Since childhood, I have been enveloped by the space and experiences of video games, and as such, they have influenced my personal ideology, identity, and artistic practice. A ludic nostalgia fuels the content and structure of my work and informs my stylistic tendencies.
To me, gaming serves as an outlet for romantic escapism. One retreats into a fantasy, urged to do so by the constant alienation and utter incomprehensibility of the world and it’s constraints. My work emerges from and comments on escapism, in effect a homesickness for the past, and also how those experiences can be tainted when the nostalgia transforms into feelings of shame and regret. These feelings originate from the reflections that game technology and its industry are closely related to powers of the military, big data, and the oppression wrought by capitalist ideologies. This dark side lies just beneath the surface of many games of my past, which my current work explores. Imbedded pervasively in these games are validations of violence, agon, commodification, and exploitation affecting the players enthralled by the most important media of the twenty-first century. My chosen vice, Pokémon, has been riddled with animal cruelty, competition and collection for their own sakes, disguised underneath kid-friendly wallpaper for over twenty years. My current work deconstructs this seminal game through a reimagining of its mechanics by means of an alternative set of self-imposed rules, as well as paintings referencing the specific ruptures of capitalist ideology within the games. These acts are meant to make personal amends with a game that has shaped my identity, while illuminating alternative modes of ethical and compassionate play within oppressive systems.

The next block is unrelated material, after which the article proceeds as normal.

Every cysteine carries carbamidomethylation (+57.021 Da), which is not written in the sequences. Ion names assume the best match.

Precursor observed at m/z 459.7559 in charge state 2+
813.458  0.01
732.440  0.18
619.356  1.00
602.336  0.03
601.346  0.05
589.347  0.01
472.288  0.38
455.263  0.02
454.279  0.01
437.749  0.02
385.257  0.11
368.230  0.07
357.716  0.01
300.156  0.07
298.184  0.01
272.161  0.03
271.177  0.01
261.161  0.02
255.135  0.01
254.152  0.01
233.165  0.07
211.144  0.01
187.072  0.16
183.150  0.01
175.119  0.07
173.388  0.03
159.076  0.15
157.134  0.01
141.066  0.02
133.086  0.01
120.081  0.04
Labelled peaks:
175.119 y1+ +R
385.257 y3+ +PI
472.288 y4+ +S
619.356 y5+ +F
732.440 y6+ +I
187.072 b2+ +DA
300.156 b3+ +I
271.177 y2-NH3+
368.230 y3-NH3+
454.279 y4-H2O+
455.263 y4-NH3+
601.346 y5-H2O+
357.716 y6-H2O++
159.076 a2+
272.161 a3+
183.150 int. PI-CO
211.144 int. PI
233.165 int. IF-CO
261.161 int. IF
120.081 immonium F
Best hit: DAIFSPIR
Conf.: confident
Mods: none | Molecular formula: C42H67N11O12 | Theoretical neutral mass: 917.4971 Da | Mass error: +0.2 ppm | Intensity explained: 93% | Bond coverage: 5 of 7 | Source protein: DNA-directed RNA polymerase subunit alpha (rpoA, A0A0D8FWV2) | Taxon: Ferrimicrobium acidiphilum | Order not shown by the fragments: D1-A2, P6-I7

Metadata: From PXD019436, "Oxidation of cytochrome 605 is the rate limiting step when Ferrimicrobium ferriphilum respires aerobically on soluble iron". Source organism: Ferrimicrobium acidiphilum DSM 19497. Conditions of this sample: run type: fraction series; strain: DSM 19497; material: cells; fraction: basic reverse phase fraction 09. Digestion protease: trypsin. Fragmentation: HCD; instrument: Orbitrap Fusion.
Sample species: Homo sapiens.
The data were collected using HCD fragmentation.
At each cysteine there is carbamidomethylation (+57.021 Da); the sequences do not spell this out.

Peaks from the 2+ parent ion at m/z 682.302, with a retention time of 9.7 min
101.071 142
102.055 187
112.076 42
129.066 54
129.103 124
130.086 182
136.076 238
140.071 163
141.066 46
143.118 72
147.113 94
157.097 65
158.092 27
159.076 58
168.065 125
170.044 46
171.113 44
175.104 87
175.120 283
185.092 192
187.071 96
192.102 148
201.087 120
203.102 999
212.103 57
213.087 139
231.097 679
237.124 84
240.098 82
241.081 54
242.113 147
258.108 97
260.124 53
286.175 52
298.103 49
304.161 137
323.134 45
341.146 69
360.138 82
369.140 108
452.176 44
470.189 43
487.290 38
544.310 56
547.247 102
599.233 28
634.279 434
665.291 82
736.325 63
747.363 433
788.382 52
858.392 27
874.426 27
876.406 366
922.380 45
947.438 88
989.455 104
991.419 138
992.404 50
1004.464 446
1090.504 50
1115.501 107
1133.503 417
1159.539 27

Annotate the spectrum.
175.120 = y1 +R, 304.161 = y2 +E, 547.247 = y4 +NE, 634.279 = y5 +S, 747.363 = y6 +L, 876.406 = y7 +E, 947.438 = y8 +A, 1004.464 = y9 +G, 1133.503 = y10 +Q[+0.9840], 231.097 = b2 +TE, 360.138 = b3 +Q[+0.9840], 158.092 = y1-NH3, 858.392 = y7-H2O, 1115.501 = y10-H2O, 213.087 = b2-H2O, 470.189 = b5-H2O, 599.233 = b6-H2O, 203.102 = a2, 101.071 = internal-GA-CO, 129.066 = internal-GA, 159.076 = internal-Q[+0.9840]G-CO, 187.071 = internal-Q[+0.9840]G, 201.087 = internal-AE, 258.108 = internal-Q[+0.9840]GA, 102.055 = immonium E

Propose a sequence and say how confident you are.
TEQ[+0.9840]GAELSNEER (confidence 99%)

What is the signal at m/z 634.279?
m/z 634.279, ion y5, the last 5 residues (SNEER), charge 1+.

While the core of my work is rooted in traditional landscape painting, it attempts to bridge the gap between the descriptive, pictorial illustration of a space and the visual architecture of game worlds. The canvas serves as a two dimensional analog for the screen. One moves through a work as their avatar would explore a virtual space, occasionally interrupted by glitched artifacts or allegorical entities conglomerated from landscape elements and pixels. The topography of painting transforms into gamespace, just as many people are conditioned to navigate their lives through gamified constructs. These explorations have led to exercises in the sublimation of trauma and anxiety into monstrous landscapes of the inner self. As my mind has been conditioned to see life through a lens of game signification, it seems natural to me to give form to the monsters within my psyche using the visual impressions and conventions of gameworld foes. The confrontation that occurs in both the process of creation and viewing the complete work is cathartic, providing relief and another avenue for lessening the cruelties of the world.
The act of creation allows me to reflect on and reconcile my relationship with game worlds, my real existence, and the influence each has on the other. My work engages and laments the ways games color our reality, in hopes we can reclaim thought and play from their inherent spectacle.